Expert Discusses Health System Specialty Pharmacy Role on Implementing Population Health Management for Migraine Patients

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Amanda Hickman, PharmD, MPH, MSCS, discusses the clinical assessment to lower migraines (CALM) in an HSSP setting.

Pharmacy Times interviewed Amanda Hickman, PharmD, MPH, MSCS, a neurology-focused central support pharmacist at CPS on implementing population health management for migraine patients in an HSSP setting. Hickman discussed why the population health management protocol in migraine management was limited, along with the increased demand on pharmacists due to the one size fits all protocol. Hickman emphasized the need of finding a way to provide high-touch and excellent services while also using the staff time more efficiently. Additionally, Hickman discussed the importance of patient’s awareness, ensuring that they know HSSP can support every aspect of their health care journey.

Pharmacy Times: Can you introduce yourself?

Amanda Hickman: I'm Amanda Hickman and I am a neuro-pharmacist with the CPS HSSP services, so the hospital specialty pharmacy services. [I’ve] been around for a little bit, I help with protocol development in the neuro space, research outcomes, and [I also] support our staff at the various hospitals, making sure everyone has the resources that they need.

Doctor holding a digital tablet with x-ray of brain and skull skeleton. Headache, meningitis and migraine concept -Image credit: Steph photographies | stock.adobe.com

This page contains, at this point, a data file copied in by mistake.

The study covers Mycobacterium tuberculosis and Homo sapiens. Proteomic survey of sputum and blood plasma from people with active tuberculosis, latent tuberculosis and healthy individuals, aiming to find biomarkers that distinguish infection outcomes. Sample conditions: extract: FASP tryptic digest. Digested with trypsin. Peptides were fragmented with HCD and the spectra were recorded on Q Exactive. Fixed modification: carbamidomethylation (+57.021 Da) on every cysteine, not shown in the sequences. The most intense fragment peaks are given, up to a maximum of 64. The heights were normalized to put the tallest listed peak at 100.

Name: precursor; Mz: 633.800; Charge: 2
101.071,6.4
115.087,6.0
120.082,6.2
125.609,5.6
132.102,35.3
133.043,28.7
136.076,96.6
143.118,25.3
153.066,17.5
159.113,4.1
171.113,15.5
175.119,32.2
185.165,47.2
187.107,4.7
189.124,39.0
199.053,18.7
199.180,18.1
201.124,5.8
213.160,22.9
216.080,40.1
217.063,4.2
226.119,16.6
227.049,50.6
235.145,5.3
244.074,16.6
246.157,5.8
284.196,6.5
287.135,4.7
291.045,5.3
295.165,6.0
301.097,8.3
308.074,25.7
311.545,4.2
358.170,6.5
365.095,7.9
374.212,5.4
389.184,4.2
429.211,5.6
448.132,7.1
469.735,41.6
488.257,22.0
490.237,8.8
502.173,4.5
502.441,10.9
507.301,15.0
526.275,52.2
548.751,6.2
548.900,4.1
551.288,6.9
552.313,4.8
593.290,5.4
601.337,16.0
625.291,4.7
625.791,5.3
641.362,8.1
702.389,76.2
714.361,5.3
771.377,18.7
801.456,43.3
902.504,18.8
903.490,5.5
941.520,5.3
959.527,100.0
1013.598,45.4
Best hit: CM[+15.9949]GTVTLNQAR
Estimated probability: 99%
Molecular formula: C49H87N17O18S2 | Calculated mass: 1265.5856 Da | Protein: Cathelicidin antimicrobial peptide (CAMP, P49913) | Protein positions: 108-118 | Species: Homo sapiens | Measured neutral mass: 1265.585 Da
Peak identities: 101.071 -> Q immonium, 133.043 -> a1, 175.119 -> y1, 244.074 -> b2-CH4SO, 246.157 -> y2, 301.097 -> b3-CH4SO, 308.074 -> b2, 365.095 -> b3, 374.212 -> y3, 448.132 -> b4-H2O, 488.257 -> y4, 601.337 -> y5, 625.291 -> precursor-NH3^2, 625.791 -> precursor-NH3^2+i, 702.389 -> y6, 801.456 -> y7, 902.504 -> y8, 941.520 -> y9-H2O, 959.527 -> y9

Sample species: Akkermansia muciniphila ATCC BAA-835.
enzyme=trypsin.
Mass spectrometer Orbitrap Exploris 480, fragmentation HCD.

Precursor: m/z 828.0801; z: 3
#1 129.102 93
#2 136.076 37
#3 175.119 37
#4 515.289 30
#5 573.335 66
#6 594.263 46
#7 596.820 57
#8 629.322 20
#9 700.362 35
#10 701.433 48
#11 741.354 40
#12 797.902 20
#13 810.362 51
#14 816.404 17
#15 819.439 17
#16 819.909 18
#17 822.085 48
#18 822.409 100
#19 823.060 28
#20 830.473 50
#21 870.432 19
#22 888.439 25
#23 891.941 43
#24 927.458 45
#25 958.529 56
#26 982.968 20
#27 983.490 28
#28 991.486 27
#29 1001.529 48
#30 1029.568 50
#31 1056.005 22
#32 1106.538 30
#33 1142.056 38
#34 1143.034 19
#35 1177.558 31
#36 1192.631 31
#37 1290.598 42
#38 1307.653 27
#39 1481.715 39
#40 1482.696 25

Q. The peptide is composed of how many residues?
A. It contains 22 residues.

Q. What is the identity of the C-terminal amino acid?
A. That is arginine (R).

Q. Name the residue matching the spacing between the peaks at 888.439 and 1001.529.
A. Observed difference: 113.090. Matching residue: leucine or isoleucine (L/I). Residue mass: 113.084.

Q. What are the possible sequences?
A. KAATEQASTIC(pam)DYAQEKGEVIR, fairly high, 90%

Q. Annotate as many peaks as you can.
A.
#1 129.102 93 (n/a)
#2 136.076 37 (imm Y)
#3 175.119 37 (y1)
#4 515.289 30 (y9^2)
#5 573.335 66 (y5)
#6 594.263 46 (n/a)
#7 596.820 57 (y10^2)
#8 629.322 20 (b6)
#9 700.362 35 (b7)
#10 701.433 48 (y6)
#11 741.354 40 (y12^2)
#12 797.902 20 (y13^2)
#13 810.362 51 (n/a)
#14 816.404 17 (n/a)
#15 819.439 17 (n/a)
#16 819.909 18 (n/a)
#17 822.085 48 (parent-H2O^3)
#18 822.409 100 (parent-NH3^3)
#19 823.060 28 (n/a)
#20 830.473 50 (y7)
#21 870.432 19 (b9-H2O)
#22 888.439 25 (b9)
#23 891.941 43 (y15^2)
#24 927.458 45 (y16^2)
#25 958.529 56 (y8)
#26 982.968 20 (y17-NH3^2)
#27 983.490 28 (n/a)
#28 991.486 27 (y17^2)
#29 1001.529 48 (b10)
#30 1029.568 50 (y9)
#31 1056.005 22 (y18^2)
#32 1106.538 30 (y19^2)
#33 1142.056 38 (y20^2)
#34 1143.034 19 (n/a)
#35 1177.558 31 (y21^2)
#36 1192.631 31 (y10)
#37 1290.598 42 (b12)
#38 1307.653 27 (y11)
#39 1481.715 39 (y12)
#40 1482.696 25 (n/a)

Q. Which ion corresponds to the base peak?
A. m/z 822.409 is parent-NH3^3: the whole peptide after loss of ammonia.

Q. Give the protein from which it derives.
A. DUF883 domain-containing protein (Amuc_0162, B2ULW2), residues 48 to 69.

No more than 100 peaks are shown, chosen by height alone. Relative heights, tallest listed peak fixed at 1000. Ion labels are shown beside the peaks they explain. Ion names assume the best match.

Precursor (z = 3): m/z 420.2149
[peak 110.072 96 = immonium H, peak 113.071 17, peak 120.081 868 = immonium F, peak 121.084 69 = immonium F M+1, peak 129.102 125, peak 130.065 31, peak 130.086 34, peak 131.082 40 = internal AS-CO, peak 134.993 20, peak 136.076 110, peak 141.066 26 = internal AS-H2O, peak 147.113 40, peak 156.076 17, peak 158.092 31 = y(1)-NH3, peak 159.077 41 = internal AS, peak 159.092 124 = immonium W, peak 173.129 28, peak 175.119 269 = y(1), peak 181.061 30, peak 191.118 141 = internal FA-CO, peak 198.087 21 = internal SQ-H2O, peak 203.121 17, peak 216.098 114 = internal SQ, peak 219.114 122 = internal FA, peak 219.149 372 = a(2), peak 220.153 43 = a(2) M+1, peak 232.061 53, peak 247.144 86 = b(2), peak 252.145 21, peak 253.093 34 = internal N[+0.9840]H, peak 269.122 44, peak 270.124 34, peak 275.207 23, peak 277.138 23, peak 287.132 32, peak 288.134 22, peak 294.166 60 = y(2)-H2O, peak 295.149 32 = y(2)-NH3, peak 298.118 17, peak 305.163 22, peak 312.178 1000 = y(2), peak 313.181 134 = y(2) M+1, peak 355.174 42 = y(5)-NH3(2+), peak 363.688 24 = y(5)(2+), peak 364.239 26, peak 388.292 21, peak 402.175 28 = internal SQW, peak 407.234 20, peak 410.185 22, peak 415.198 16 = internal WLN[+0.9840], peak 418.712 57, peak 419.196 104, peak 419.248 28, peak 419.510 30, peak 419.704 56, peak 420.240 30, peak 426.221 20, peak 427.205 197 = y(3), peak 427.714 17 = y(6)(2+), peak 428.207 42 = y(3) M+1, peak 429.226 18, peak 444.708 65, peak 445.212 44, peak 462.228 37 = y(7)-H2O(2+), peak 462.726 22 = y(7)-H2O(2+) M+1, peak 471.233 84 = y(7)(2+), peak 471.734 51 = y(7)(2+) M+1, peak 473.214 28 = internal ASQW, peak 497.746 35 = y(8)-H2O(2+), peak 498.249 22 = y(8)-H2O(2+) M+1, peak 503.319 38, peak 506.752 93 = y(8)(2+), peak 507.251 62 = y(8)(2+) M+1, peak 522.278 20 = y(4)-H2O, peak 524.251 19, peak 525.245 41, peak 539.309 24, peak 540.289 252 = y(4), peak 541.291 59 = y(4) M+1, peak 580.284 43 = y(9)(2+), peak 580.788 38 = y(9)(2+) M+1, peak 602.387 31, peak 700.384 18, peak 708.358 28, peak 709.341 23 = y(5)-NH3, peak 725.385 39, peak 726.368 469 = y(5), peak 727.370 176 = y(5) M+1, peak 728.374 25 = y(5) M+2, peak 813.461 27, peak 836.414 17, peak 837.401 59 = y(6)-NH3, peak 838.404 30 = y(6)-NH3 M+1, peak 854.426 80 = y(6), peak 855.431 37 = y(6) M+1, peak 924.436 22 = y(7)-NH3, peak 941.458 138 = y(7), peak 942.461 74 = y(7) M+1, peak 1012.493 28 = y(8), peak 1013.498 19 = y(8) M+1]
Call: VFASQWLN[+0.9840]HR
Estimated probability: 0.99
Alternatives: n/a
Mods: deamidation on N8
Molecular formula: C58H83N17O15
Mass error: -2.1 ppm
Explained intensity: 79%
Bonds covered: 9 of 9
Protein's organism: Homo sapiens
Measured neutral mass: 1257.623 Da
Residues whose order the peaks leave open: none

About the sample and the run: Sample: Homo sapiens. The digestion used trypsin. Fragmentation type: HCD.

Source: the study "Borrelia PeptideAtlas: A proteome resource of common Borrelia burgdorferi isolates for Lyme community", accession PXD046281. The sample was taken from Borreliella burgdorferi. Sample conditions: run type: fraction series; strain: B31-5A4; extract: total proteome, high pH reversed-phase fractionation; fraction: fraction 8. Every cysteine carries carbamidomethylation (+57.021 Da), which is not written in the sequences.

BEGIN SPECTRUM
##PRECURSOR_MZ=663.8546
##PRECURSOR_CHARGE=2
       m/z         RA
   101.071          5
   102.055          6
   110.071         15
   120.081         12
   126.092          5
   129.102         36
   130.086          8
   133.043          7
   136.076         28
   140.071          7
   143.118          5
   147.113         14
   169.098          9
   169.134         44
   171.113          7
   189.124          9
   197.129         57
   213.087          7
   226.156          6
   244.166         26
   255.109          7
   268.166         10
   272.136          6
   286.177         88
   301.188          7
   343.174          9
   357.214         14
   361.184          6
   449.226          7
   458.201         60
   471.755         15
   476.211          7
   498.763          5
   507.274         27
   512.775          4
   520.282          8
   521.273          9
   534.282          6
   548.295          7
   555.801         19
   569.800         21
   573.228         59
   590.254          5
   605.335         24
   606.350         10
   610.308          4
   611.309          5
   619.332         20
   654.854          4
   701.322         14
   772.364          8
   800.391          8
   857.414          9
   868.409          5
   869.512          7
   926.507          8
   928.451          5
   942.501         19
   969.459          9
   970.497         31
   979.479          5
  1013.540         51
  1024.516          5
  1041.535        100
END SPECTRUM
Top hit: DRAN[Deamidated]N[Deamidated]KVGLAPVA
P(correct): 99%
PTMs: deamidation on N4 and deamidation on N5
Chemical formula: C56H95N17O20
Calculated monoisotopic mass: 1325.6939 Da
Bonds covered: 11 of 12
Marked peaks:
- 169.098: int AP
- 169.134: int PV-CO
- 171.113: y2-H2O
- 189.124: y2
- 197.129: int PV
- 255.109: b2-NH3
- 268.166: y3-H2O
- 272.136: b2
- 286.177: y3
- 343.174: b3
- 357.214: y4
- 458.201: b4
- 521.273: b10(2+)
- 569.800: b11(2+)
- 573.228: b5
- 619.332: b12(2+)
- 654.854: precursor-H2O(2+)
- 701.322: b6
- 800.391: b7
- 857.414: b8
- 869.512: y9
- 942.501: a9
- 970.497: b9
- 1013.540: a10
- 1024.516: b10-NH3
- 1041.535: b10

Image credit: Steph photographies | stock.adobe.com

Pharmacy Times: Why do you believe the population health management protocol in migraine management is limited?

Hickman: …One of the main details we have to work with—especially when doing protocol development—is to provide the best services we possibly can for patients without burning out our people. So [I] was looking around to see what had been implemented in the migraine space itself, and [I] didn't really see any official programs. Now, people could be naturally doing this, people could have protocols in their neuro services to manage the migraine patients—if they do, please publish so that we can see what we're all doing—but I really didn't see many instances and references to people applying the population health management protocols. And for anyone who kind of wants to know how that is defined, it's basically using patient details to stratify them and that determines what services [patients] get.

So, I like to summarize it as it allows the pharmacist to provide the services to patients that they need, versus doing a 1 size fits all protocol.

Pharmacy Times: Can you give a brief overview on why the observational study was conducted and the findings?

Hickman: We started looking into this because this is a high-density population. If you look at our poster, the study population before basically tripled in the number of patients we enrolled within even a year, and it was getting to the point where that 1 size fits all protocol was really demanding on our staff. And so, we wanted to find a way to provide the high-touch services and the excellent services that we do while also more efficiently using the staff time because migraine is not the only disease state we manage, we manage other neuro conditions like multiple sclerosis, Parkinson, epilepsy, all of those. We wanted to make sure that all patients got the services that they needed. So [we] looked into population health management and we also have other disease states where we've applied this philosophy, and it worked well. So, in our diabetes population, chronic obstructive pulmonary disease, asthma, we set this protocol and the staff are able to manage patients, in fact, more patients than they would have been able to meaning we can help more people, but they're also still around too, so they didn't get burned out and are able to care for the patients that they have under their services.